TRC Blog: Textile Moments

Visitors from Kyoto and Tokyo musums

Dr. OYAMA Yuzuruha (Tokyo National Museum) and Dr. Melissa M. Rinne (Kyoto National Museum) visiting the TRC, Friday 15 March 2019.

Dr. OYAMA Yuzuruha (Tokyo National Museum) and Dr. Melissa M. Rinne (Kyoto National Museum) visiting the TRC, Friday 15 March 2019.

On Friday 15 March 2019, Gillian Vogelsang wrote:

We had two very interesting visitors to the TRC today, namely OYAMA Yuzuruha (Tokyo National Museum) and Melissa M. Rinne (Kyoto National Museum). They are on a study tour of various West European museums and private institutes as part of a much larger project to study pre-1939 Japanese textile and dress collections, including those that found their way to Europe.

They came to the TRC in order to see our current exhibition about velvet, and stayed for several hours to see what the TRC actually does (they were particularly taken with the Dutch lace caps), as well as to look at our collection of Japanese textiles and garments. They had a long discussion with Francesco Montuori, a TRC student, who is working on a MA about Japanese culture. He is also cataloguing the TRC’s collection of Japanese textiles and garments.

Various garments were brought out and discussed. We will be amending some of our catalogue entries based on what was said.

There was also an impromptu kimono folding session, which was really interesting and fun. Francesco is now seriously interested in the idea of staging an exhibition about Japanese garments and culture at the TRC. More news about this will be presented in due course.

Needless to say we are now looking for donations of Japanese textiles and garments and funding to stage such an exhibition in 2022 (which sounds a long way away, but it will soon come).

Both Francesco and I are looking forward to working with these colleagues from Japan in due course.


International Women's Day

International Women's Day, 8 March 2019, Moniek van Sandick to the right, and Gillian Vogelsang to the left.

International Women's Day, 8 March 2019, Moniek van Sandick to the right, and Gillian Vogelsang to the left.

Wednesday, 13 March 2019, Gillian Vogelsang writes:

Last Friday, International Women's Day, the TRC had a surprise visit from Moniek van Sandick, who is running for the Provincial Council of Zuid-Holland at the forthcoming elections in The Netherlands. She handed me a large and exubriant bouquet of flowers. Moniek was one of the first volunteers at the TRC and continues to have a great interest in our activities. For a long time, she was a member of the municipal council of Leiden.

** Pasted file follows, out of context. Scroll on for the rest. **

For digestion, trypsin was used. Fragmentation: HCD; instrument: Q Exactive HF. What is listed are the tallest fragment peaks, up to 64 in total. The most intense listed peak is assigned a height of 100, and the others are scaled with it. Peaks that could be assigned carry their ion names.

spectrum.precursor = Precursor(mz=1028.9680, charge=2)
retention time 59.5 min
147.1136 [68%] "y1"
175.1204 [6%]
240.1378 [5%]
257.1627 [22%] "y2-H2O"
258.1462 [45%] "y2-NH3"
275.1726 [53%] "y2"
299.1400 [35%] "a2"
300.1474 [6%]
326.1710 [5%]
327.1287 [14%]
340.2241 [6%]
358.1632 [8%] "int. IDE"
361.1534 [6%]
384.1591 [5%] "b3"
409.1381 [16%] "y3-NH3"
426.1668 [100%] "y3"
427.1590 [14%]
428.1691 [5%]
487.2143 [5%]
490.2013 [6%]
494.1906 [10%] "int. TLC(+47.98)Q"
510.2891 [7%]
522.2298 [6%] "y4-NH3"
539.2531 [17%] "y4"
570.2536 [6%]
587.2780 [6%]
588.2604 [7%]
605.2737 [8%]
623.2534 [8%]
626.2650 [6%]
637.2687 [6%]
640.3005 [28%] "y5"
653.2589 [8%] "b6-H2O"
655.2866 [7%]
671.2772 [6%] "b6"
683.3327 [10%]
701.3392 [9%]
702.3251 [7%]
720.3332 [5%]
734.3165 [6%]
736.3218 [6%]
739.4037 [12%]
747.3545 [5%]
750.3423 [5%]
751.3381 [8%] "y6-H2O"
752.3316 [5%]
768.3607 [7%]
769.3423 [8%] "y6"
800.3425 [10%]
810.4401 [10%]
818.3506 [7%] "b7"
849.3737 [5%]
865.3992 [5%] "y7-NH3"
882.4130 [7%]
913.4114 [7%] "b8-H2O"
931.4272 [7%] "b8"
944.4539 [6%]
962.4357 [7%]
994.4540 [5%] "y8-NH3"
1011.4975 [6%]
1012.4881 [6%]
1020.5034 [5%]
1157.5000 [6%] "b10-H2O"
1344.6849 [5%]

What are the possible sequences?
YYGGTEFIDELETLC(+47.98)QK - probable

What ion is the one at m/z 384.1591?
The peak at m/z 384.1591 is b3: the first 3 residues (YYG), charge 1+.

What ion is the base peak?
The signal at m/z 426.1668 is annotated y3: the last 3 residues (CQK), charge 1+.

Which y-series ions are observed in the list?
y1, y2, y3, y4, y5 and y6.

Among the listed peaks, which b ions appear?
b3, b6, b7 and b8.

Leiden Mayor visits the TRC

The Mayor of Leiden, Henri Lenferink

The Mayor of Leiden, Henri Lenferink

Friday, 8 March 2019, Gillian Vogelsang writes:

This morning saw a visit to the TRC by Henri Lenferink, the Mayor of Leiden. He had heard from various sources about the TRC and what we do and had decided to see exactly what was happening – and it was far more interesting than he had expected! The Mayor is an historian by training and quickly understood what the TRC was doing, the significance of the broad and diverse nature of the Collection and its online catalogue, and the importance of the stories behind the many objects housed there. It is clear: more and more people are listening to the language of dress and textiles.

Various items were shown to the Mayor, including the Leiden Hat, which dates to the late eighteenth century and was made in Leiden, and from the Second World War we showed him a feestrok that commemorates the liberation of Holland in 1945, and a handkerchief, with the embroidered names of female collaborators with the Germans, who had been interned in Stadskanaal (Groningen) in 1945. These two textiles represent two different stories about war-time Holland. The Mayor also admired some of the Nepalese textiles, which were donated on behalf of the late Susi Dunsmore by her executor.